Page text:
The recent Advertising Age front-page story "CRM: Shooting holes in the hype" (AA, April 16) brings to mind the famous Indian legend of the blind men and the elephant. Remember?
It was six men of Indostan
To learning much inclined
Who went to see the elephant
(Though all of them were blind)
You know what happens next. The first man stumbles against the elephant's side and thinks it's very much like a wall. The second, touching the tusk, thinks it's very much like a spear. And on and on and on.
The proverbial poking at the elephant is very like poking at the vast dimensions of CRM with one's eyes closed. What you think is there is what you choose to touch. What would work better is to stand back, open your eyes and view the whole phenomenon in its true form.
CRM is important because it represents a fundamental change in thinking about the customer as a long-term business asset rather than simply as a target for buy-sell transactions.
CRM is not just a fancier term for more focused communications or the latest incarnation of "going direct." It represents a recognition that the customer herself or himself is the depository of the future value of the enterprise, to be leveraged and managed for optimum results over time. It is where customer knowledge and customer interaction join forces to drive growth and enhance profitability.
Thinking of the customer as a business asset makes a significant difference. It drives the contrast between planning based on the lifetime of a brand vs. planning for a specific communication program, and between developing a vehicle for continued seller-buyer interaction vs. generating a specific response. This is why what you do for the customer in managing the relationship (CRM) encompasses a wide range of disciplines, including direct marketing, loyalty marketing and one-to-one marketing, rather than being only another term for any of these practices.
Almost overnight at the start of the 21st century, info-tech software took CRM to new heights of direct customer involvement while the rush to the Web was changing the mind-set of executive management from an arm's-length customer relationship to unlimited vistas of personalization and customization. Hard-sell call centers were suddenly being transformed into real-time customer-interaction centers. Advanced data analytics and predictive modeling was making an affordable, responsive, mutually rewarding relationship possible for the very first time.
Today, gaining an ultimate competitive advantage comes down to moving the fastest and being the smartest at taking advantage of the new CRM tools and the new rules of engagement. We are in a new marketing environment as different from the past as the change ushered in two generations ago with the arrival of TV in the home. It was the time when Marshall McLu-han proclaimed that henceforth "the medium is the message." There were those in denial who were slow to change but what followed is mass-marketing history, as recorded in the pages of Ad Age.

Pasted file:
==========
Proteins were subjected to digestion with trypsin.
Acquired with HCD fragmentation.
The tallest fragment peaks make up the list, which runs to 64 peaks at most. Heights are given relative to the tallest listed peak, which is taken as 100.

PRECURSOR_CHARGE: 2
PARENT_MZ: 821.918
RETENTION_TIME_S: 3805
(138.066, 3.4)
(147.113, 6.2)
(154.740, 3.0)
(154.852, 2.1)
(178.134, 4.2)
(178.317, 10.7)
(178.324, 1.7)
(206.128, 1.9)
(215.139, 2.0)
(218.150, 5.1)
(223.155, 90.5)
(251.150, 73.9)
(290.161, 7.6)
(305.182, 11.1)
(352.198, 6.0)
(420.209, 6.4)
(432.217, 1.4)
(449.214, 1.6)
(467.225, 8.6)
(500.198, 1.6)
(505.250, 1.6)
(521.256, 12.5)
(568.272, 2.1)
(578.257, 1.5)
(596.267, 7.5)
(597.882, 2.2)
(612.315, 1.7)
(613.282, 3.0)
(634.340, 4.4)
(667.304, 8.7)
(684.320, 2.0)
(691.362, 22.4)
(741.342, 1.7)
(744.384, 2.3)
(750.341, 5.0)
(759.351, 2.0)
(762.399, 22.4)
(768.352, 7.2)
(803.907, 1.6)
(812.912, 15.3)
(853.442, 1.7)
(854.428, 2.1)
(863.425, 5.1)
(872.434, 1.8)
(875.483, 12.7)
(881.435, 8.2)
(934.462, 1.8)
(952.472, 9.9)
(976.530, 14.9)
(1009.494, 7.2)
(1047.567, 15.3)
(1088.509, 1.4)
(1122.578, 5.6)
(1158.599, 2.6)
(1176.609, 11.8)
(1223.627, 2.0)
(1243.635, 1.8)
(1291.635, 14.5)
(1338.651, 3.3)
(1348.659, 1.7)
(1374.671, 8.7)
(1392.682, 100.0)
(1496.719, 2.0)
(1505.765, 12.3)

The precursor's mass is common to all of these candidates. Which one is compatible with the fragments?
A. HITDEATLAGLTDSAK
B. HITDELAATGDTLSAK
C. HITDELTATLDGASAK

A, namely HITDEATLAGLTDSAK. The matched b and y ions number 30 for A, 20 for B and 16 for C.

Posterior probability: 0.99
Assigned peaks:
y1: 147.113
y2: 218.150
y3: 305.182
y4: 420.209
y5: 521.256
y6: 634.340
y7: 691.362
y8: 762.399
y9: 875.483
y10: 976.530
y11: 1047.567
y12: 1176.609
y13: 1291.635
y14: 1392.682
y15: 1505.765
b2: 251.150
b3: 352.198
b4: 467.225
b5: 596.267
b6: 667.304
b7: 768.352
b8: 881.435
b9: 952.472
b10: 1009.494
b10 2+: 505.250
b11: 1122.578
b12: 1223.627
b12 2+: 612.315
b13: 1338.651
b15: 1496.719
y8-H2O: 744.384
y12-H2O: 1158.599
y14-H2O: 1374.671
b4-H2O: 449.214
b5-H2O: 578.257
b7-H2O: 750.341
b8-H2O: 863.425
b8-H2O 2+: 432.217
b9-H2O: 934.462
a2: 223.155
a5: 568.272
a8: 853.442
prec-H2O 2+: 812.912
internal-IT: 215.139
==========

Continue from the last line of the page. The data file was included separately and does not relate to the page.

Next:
Our marketing communications world is once again being turned upside down. In this new era, we realize that "the process is the message." While the process becomes the message, we must not lose sight of the continuing importance of the creative articulation in everything we do online and off-line. It's all about how efficiently and effectively we manage the customer relationship, how we use what we know to drive what we do, how we erase the line between product and service, how well we move from being solely focused on the bottom line each quarter to becoming truly customer-satisfaction focused.
CRM is about improving the performance of the entire enterprise, not simply about how we communicate with the marketplace. It's much more than just loyalty. It's much more than the latest version of direct marketing. It's much more than the latest example of one-to-one interaction. It's much more than the next wave of systems architecture efficiency. It's all of the preceding-and very much more.
Make no mistake about it. This CRM heavyweight is one smart, humongous elephant. Be careful. Spending your time poking at it, instead of learning how to tame and ride it, can be very dangerous to your health. Remember how the legend ends:
And so the men of Indostan
Disputed loud and long,
Each in his own opinion
Exceeding stiff and strong,
Though each was partly in the right,
And all were in the wrong.
Mr. Rapp is chairman-CEO, McCann Relationship Marketing, New York.